How convenient was it to walk out of your cabin and request your team member to join you for a quick meeting? You could have a one-on-one with any of your team members anytime during the day. Your team could come to you every time they got stuck at something. Getting things done was simpler and quicker pre-COVID-19.
However, ever since the COVID-19 pandemic hit, the office dynamics changed completely. Companies had to shift to a remote working model. Having employees come to work wasn't an option, and companies couldn't stop work altogether. The only option left for employers was to make employees work from home!
While that ensured the work didn't halt, deadlines were met, and the business sustained through one of the worst economic situations, team management was extremely difficult!
Everyone was trying to get accustomed to the new normal. Everyone had their fair share of struggles. But the struggle for the team managers was the worst! And it still continues.
Most people have gotten so comfortable working from home that they never want to return to their offices. Employers can't force their employees to come to the office because the employees are fulfilling all their KPIs and there's no reason for the employer to impose anything. This leaves the managers struggling.
If you're a team lead who has got a team of remote workers, you might know what we're saying. But fret not. We've listed down some remote team leadership do's and don'ts that will help you streamline activities and manage your team better.
What Makes Managing a Remote Team Difficult?
Remote team leadership presents unique challenges that may hinder work. The managers and workers aren't present in the same premises and it can get hard for the manager to ensure the employee isn't compromising their work. Some of the biggest challenges that team leaders of remote workers have to face every day are:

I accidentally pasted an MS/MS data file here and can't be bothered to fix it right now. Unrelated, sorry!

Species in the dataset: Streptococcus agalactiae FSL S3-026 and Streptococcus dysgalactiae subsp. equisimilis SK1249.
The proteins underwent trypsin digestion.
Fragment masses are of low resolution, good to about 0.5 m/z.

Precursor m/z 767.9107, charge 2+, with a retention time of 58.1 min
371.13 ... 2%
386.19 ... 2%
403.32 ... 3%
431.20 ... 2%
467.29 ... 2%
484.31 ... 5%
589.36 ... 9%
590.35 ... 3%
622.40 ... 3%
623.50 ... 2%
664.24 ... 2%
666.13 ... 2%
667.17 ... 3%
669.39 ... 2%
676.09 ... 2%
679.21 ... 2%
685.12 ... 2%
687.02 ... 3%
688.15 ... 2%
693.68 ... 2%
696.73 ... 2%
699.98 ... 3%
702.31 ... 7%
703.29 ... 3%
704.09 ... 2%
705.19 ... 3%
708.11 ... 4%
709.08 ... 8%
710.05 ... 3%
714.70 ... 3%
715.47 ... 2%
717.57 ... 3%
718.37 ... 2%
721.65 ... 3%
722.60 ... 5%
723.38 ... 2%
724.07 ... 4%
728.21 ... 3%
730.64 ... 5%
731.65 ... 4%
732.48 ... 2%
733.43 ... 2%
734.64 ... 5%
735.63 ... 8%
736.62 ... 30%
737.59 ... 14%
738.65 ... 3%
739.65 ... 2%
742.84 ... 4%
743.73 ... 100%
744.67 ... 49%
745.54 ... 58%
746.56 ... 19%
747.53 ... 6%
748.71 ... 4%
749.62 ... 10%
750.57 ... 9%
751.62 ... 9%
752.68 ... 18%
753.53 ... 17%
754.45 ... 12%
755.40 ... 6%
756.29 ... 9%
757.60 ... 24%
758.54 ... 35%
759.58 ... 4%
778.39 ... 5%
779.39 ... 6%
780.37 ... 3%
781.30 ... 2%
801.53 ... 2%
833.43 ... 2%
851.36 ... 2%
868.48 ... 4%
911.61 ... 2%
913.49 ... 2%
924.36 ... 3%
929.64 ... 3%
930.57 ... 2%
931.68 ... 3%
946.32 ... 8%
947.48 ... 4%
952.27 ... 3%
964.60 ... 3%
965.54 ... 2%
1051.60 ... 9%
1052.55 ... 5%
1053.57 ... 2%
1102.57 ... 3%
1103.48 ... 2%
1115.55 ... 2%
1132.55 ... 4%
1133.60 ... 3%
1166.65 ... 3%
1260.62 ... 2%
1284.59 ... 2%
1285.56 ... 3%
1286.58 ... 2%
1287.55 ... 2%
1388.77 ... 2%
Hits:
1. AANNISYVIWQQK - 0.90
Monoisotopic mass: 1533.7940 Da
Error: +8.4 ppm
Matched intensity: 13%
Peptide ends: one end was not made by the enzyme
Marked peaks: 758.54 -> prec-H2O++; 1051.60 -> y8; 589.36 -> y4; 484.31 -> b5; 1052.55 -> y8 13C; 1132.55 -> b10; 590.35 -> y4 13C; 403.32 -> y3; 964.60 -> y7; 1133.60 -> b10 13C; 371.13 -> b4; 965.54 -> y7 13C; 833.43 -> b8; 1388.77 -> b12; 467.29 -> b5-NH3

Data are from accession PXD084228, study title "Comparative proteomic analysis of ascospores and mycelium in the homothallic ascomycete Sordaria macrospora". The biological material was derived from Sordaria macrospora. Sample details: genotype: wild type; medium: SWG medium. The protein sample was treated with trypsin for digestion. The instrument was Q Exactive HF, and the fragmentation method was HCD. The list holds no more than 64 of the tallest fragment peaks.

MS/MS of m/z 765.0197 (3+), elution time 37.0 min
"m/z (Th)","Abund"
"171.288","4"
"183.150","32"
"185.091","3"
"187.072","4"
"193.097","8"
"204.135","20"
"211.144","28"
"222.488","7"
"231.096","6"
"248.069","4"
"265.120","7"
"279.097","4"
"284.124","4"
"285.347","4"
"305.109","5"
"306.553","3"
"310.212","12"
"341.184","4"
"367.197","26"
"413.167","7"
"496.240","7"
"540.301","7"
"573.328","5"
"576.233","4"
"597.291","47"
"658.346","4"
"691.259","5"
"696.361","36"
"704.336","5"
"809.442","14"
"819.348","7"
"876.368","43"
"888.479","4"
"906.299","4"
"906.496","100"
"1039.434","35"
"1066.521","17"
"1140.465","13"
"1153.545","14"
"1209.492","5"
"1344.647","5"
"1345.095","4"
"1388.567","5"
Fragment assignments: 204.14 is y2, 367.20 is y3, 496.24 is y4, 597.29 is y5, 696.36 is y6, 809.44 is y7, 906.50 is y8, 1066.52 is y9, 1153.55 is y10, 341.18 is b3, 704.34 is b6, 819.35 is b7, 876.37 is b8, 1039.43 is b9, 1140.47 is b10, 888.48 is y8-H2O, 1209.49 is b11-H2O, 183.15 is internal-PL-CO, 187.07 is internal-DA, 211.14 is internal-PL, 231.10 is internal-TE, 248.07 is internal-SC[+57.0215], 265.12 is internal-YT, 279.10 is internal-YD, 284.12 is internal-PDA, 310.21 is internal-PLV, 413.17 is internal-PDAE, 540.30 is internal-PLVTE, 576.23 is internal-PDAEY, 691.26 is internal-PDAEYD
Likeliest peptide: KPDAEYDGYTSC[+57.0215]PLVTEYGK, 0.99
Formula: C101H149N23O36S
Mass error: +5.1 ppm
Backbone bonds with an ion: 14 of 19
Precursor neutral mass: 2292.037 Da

Inability to Supervise Their Team On-Ground
One of the benefits of having your team work in the same premises as you is face-to-face supervision. You can see how exactly your team is working. You can give your input on the go and correct your team member if you see them doing something wrong.
Having your team under the same roof doesn't mean you can hover over them round the clock. That would only annoy your team. However, you can assure your team that you're there to help them if they need it. Face-to-face supervision is a strong tool for managers.
When the team is working remotely, a manager won't know if the employee is working dedicatedly or is surrounded by distractions and home responsibilities.
This means that the chances of the work not being up to the mark when delivered are high. Had the team been working at the office, the manager could have corrected a lot of mistakes on the go which would have saved the employee a lot of hassle and time.
One of the biggest challenges for remote team leadership is the lack of communication. No matter how advanced virtual communication channels are, they can't beat the effectiveness of physical, face-to-face communication.
A manager may tell their employee something they need to get done. The employee may not fully understand the instructions and do it wrong. However, when the team is working at the office, the communication is two-way and more open. The workers can ask questions while the manager is explaining the task, ensuring the manager and team members are on the same page.
The productivity level of remote workers is lower than on-site workers. Not everyone has a separate room to work. Most remote workers also have to fulfill home-related responsibilities while at home and can't possibly say no to them. This results in missed deadlines. When important deadlines are missed, the entire pressure falls onto the team lead.
Making the employees work at their full potential and get things done in the committed timeframe is one of the biggest challenges for remote team leaders.
Poor Team Cohesiveness
One of the most important elements when working as a team is team cohesiveness. The more comfortable and close the team members are, the better they'll be able to work together. With the remote working model, the problem of isolation and lack of team building has become a serious challenge for team managers.
The teammates are unable to form a professional bond and communicate comfortably, which often leads to communication gaps and errors in work. This is yet another challenge for remote team managers. They've got to work out ways to improve team cohesiveness and communication.